Elkhart Mayor Dick Moore steps up to lead a discussion on Elkhart violence

An elected city leader finally acknowledged that after six homicides in 2013, two so far this year and one last week at Elkhart’s doorstep, we can do more to reduce violence.

Posted on April 6, 2014 at 11:17 a.m.

Sunday night, March 30, 26-year-old Anthony Botello Perez died of a gunshot wound at Deer Creeke Apartments, just outside the Elkhart city limits. The coroner ruled Perez’s death a homicide.

Three days later, Mayor Dick Moore used about 950 words of his 7,700-word State of the City address to discuss crime.

An elected city leader finally acknowledged that after six homicides in 2013, two so far this year and one last week at Elkhart’s doorstep, we can do more to reduce violence.

Moore clearly feels the loss of every innocent life over the last 15 months. It comes out in a long passage from his Wednesday speech:

“There is no magic wand we can wave that will end violent crimes. We cannot position a police officer on every street corner or in everyone’s backyard or living room. I have said it before: Violent crime statistics will go down only when our hearts start talking to our minds. Society must begin to understand the thoughts and the words of those who march in solidarity, with those who conduct vigils and candlelight ceremonies. We have to see Elkhart as one Elkhart and all people as one people living in peace and harmony and without fear of each other. Please allow me this quote from the Mayor of Columbia South Carolina who said, ‘The answer is civility, rules not of courtesy or etiquette but rather of citizenship: making the commitment to respect each other as citizens if not as individuals and putting the common good before our personal ambitions. It’s about recognizing that whether we like it or not, we’re all in this together, and building our collective future is more important than winning an argument.’”

The mayor he quotes, Columbia’s Steve Benjamin, wasn’t addressing violence. He made his remarks in a column calling for civil discourse. Moore sees shared respect for human life as a crime-fighting tool.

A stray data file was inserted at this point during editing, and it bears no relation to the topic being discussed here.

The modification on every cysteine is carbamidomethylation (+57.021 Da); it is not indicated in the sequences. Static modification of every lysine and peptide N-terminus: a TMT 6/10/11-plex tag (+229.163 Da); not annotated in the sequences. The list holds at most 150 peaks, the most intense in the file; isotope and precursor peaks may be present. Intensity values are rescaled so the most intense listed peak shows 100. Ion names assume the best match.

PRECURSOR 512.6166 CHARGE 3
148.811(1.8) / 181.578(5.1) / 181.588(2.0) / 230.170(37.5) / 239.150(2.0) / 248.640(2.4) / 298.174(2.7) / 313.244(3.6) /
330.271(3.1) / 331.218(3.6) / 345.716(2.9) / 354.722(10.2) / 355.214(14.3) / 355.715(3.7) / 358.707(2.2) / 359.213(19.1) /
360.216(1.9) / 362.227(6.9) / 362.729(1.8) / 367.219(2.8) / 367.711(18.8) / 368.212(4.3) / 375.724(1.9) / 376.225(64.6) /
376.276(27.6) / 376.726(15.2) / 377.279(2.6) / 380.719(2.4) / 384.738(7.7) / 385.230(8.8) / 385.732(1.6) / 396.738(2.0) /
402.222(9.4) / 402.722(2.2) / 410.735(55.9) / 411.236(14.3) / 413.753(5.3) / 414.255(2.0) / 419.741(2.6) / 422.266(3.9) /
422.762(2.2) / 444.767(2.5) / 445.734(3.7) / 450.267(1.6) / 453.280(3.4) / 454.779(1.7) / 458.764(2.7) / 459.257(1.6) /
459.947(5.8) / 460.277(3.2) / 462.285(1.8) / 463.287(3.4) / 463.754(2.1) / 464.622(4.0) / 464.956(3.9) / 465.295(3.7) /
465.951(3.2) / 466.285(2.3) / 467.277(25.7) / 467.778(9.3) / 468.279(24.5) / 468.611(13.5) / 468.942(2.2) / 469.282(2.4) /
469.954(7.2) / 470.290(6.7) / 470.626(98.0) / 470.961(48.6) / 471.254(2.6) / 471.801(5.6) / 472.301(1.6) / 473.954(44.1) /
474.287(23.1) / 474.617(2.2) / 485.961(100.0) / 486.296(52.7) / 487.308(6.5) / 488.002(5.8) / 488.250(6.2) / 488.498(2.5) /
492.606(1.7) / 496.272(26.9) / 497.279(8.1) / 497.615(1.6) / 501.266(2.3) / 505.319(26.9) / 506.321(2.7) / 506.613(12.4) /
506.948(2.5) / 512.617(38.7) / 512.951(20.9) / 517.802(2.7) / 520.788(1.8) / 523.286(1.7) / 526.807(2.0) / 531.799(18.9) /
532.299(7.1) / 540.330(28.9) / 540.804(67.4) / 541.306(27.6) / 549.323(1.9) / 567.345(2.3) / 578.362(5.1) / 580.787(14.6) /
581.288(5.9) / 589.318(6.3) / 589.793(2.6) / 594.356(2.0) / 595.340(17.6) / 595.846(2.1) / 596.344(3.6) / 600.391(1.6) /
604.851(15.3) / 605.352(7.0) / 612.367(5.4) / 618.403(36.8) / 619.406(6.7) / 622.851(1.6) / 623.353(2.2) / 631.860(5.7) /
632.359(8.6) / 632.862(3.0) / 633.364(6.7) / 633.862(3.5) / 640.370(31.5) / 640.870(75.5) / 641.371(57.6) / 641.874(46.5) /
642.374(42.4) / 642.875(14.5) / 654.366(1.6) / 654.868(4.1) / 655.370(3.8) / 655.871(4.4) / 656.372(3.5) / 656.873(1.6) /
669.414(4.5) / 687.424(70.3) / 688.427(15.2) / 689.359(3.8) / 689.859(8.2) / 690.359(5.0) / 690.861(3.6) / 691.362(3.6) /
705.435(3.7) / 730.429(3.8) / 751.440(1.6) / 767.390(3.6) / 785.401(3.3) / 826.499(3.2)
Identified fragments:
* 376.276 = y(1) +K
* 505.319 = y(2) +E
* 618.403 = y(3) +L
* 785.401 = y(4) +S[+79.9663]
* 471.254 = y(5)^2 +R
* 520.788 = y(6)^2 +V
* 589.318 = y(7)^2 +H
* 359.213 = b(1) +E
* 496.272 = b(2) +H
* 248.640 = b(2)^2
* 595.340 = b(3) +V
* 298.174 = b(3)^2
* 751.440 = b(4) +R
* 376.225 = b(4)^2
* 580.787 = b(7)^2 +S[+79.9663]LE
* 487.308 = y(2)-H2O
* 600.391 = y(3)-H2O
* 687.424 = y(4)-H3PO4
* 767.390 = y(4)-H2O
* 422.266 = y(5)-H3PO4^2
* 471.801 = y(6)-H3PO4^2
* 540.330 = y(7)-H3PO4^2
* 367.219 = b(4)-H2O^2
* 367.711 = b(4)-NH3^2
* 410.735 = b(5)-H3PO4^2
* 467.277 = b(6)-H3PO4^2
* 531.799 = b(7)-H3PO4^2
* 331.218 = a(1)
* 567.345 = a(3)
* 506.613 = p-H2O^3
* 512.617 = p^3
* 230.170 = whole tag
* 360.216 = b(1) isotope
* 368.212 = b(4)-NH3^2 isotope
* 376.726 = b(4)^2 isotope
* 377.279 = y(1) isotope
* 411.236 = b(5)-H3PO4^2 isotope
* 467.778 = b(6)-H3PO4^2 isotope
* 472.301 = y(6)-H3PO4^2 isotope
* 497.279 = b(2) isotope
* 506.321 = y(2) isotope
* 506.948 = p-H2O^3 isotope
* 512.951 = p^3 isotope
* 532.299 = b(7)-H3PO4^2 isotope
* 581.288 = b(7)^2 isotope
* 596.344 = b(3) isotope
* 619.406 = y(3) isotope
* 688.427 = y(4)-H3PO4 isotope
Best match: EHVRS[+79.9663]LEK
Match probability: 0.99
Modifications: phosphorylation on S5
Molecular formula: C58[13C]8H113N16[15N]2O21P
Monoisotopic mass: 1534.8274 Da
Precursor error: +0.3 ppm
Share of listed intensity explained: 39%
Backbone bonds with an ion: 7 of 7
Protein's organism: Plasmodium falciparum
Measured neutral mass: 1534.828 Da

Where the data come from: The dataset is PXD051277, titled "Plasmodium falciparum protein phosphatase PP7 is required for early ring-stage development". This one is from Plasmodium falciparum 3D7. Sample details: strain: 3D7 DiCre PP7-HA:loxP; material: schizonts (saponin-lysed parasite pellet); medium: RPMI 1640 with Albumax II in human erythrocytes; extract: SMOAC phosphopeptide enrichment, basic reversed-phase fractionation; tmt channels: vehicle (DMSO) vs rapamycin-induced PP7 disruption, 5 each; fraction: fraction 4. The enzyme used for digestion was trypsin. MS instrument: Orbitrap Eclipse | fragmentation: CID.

Perhaps, but civility wouldn’t have stopped the bullets that killed 18-year-old Devonte Patrick in December or Braxton Barhams, 16, in June. Building a culture of peace, love and understanding takes time, and Moore offers no ideas on how we should proceed.

Yet he does seem to grasp that if we intend to reduce violent crime, the effort must involve a partnership between police and the city’s neighborhoods.

“We can’t talk the talk,” Moore said Wednesday. “Our police department must walk the walk. What they tell me is that they need help. The end to violent crime in this community will only come with help from the community. We need more neighborhood associations willing to get involved putting more eyes and ears on the job."

That, along with Moore’s policy of increasing police patrols, expanding training and investing in modern technology, offers us the best chance to start saving lives quickly.

No one ever argued that Moore ignores crime. But when the city started the year in the national spotlight because of a pair of murders in a Martin’s Super Market, we could no longer practice politics as usual; someone in city hall needed to acknowledge that the city had been badly scarred by violent crime in the past year, that too many innocent lives had been lost and that as a community, we must do more to end the bloodshed.

Organizations like My Hood Needz Me and LaCasa Inc. responded instinctively, cleaning up neighborhoods and expanding educational programs for at-risk youth. But no one emerged to speak for the entire city. No one in city hall publicly acknowledged a problem.

That’s why we elect a mayor and a city council — to articulate the challenges we face and rally us as a community.

In his State of the City address, Moore finally stepped forward to lead a discussion on the bloodshed we’ve experienced for 15 months. Now he needs to keep the issue alive until the community joins as one to reduce violent crime.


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